Stockton University's terrapin conservation project has just held the final release of diamondback terrapins for the year in Atlantic County.

The release included 16 terrapins that were either rehabilitated rescues or hatched from eggs taken by injured or dead terrapins.

John Rokita, assistant supervisor of Animal Labs at Stockton University, said this was the last release because the weather is starting to get cooler. Water temperatures are still in the 60s and 70s, so there's still plenty of time for the terrapins to get acclimated to the local environment, secure a spot in the habitat and then get ready for hibernation once the water cools down.

Stockton looks to get the offspring that they raise back into the counties that their mothers came from, Rokita said. For example, if the mother was hit by a car on Route 130 in Atlantic County, the conservationists aim for a release in that area.

During the course of 2020, the majority of terrapins were released in Cape May County because that's where the bulk of females were picked up — either injured or dead. The project has released 320 terrapins this year.

Every spring and summer — prime tourist season at the Jersey Shore — the female terrapins come to nest above the high tide line, trying to find good spots to lay their eggs. Unfortunately, many are hit and killed by cars while crossing the roads. The Stockton conservationists try to rescue as many eggs from the roadway as possible, then incubate them either at Stockton or at Wetlands Institute in Stone Harbor.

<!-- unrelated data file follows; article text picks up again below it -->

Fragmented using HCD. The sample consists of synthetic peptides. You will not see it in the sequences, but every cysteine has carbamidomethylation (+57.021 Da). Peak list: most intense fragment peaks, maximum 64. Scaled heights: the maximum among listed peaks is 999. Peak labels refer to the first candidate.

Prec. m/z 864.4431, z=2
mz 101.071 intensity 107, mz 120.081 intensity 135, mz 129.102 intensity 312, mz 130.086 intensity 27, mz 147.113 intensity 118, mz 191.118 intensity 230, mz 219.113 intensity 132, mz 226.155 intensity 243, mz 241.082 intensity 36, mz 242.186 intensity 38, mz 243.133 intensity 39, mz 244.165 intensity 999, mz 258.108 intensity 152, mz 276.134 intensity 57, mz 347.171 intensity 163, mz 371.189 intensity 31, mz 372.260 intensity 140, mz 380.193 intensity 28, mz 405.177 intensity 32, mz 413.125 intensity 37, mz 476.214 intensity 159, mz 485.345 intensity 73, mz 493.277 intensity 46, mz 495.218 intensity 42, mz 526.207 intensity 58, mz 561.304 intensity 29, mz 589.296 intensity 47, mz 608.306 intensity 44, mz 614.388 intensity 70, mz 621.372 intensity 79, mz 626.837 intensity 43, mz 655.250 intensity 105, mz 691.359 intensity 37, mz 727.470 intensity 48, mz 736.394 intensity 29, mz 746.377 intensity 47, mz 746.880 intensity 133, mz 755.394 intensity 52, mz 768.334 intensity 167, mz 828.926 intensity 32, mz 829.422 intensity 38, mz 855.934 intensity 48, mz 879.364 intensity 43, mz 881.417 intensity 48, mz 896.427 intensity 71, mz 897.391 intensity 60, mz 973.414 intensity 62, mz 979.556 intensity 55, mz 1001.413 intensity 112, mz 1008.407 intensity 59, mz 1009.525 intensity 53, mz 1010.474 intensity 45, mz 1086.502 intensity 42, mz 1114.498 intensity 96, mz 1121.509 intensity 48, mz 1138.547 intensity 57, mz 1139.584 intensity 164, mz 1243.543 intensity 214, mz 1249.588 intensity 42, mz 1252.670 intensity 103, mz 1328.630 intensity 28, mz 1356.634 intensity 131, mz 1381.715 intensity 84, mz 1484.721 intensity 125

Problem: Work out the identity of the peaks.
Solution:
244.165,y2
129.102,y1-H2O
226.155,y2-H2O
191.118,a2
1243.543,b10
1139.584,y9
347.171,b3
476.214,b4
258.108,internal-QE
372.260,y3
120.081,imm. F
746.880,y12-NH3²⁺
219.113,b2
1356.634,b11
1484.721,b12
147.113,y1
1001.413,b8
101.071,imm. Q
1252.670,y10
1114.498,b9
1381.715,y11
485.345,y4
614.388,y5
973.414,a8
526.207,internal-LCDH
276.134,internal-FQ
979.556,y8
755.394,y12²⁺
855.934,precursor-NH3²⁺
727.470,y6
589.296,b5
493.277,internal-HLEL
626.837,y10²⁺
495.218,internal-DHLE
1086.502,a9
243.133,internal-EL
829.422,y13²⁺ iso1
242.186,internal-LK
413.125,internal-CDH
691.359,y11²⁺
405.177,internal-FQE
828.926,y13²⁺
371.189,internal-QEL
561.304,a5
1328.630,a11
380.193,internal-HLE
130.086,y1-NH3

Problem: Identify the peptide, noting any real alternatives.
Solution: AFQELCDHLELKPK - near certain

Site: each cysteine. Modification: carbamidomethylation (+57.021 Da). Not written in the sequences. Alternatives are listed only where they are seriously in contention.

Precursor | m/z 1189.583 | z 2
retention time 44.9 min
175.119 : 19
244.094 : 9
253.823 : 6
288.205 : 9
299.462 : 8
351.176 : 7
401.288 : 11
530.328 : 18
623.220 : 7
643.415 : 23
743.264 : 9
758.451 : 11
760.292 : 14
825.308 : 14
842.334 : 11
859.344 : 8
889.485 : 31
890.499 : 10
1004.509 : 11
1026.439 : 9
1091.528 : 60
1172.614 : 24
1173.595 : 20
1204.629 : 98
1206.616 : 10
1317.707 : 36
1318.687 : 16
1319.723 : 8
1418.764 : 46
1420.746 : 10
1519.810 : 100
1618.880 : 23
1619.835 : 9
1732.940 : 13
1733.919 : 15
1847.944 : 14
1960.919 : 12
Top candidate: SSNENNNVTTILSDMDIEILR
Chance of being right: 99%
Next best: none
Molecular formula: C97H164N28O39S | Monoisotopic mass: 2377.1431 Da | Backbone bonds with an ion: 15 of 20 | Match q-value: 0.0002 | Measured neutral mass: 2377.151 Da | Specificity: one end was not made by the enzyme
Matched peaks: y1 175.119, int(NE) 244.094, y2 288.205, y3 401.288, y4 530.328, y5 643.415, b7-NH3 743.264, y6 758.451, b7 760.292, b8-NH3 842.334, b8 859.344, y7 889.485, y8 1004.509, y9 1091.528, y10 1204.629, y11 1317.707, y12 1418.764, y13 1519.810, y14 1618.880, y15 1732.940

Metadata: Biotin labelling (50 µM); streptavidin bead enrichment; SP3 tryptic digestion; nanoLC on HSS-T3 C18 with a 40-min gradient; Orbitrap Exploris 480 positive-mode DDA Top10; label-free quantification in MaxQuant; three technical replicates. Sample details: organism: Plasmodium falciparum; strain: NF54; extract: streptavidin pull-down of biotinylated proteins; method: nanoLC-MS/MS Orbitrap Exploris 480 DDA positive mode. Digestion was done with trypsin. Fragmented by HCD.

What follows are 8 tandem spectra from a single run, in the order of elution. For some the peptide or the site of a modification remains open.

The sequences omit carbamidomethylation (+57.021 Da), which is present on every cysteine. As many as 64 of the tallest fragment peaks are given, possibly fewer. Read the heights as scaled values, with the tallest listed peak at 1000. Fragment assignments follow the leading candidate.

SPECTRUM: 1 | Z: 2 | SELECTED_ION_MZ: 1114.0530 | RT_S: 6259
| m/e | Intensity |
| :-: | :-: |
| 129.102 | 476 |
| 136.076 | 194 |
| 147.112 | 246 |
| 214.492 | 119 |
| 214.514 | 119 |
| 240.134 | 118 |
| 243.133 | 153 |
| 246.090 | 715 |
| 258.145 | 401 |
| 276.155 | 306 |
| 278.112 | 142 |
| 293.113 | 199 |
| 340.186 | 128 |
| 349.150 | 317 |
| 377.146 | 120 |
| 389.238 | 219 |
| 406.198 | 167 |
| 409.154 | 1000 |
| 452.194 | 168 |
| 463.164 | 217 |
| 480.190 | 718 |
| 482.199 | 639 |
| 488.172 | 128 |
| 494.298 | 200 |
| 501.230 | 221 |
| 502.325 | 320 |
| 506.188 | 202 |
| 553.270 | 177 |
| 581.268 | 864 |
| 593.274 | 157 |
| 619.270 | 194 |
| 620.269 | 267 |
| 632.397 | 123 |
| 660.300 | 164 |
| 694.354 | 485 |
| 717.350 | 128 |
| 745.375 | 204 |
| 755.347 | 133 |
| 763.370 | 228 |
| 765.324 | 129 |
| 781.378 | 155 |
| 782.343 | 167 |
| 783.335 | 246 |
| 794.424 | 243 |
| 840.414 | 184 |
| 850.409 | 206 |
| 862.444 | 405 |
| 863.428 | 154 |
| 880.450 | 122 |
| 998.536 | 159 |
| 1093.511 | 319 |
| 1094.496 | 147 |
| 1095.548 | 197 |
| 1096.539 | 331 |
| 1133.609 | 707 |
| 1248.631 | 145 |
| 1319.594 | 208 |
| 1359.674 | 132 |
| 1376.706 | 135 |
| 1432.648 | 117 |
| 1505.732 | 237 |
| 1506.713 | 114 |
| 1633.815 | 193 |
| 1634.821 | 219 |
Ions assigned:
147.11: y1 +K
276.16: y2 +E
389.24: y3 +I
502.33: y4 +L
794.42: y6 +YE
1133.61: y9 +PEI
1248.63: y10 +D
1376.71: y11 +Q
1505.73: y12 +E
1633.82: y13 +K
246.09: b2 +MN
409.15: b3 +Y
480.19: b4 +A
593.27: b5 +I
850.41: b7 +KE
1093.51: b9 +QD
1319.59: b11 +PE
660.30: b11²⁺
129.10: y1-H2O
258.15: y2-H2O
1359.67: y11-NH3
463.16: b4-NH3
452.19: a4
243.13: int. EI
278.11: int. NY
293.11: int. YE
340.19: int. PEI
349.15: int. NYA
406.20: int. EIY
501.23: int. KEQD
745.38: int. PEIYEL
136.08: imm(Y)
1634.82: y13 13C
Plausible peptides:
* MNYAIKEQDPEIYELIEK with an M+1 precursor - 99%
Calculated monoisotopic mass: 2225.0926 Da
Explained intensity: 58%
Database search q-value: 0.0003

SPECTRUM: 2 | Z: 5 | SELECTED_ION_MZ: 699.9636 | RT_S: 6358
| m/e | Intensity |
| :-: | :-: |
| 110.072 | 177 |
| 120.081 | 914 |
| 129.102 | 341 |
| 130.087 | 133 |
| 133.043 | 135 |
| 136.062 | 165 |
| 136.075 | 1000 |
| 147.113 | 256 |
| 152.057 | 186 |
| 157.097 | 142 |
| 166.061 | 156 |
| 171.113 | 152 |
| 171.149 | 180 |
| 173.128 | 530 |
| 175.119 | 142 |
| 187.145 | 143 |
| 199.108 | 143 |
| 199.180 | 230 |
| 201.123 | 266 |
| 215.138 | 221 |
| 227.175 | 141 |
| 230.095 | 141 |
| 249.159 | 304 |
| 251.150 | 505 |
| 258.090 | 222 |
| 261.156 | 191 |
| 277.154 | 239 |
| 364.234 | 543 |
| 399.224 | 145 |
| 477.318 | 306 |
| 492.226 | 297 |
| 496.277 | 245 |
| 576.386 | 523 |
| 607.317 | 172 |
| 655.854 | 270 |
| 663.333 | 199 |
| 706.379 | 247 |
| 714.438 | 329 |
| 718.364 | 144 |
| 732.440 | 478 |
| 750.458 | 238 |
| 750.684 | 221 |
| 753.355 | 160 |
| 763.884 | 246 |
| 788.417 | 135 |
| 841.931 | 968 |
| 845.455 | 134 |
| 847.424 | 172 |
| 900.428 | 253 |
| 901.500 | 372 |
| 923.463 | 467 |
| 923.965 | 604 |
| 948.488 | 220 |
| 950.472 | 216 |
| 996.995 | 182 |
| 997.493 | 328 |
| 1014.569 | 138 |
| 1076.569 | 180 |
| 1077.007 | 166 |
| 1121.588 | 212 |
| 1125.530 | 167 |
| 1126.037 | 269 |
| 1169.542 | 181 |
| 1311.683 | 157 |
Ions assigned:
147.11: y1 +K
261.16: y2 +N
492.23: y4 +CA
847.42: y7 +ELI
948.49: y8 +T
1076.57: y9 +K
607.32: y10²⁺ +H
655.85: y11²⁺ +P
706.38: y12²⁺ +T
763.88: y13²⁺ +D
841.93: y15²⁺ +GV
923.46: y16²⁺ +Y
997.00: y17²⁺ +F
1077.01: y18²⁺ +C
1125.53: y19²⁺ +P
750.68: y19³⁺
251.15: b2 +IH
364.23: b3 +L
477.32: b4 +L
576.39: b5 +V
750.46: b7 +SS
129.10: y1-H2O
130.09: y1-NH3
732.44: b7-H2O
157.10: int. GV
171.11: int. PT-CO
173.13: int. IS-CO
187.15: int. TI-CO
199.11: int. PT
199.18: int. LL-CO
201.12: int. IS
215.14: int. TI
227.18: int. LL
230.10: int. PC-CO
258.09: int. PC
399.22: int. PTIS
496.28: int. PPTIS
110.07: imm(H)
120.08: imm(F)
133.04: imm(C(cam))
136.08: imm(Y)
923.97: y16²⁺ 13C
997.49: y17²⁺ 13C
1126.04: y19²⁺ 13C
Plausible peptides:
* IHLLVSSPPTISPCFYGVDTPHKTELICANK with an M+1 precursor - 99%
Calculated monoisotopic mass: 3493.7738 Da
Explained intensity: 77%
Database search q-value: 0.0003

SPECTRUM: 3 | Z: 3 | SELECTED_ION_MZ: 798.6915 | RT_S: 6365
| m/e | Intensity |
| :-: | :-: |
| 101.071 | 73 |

Rescued terrapins ready for release. Photo Credit: Susan Allen, Stockton University
Rescued terrapins ready for release. Photo Credit: Susan Allen, Stockton University

Rokita said they incubate the eggs at about 30 degrees Celsius, maybe a couple of degrees higher because that temperature produce females terrapins. The idea is to replace at least a portion of the females killed annually on the roadways. Rokita said if they incubate at 26 degrees Celsius, the eggs will produce all male terrapins.

The biggest danger to nesting females are cars because these are the terrapins that have a reason to come above the high tide line to find the perfect place to lay their eggs.

While conservationists at Stockton are doing their part to help save the diamondback terrapin population, the public can help, too. Rokita said crabbers can use terrapin excluders, which are rectangular devices that can be placed at the mouth of each crab trap entrance. That will keep the very large terrapins from going in and drowning.

People also can help rescue female terrapins. If you see one trying to cross the road, especially in the spring and summer months in Atlantic and Cape May counties, wait until it is safe, then carefully pick up the terrapin from the back end of shell and place it in the direction it was going, not the direction it came from.

If you turn the female around, Rokita said, it'll just turn around again toward harm's way.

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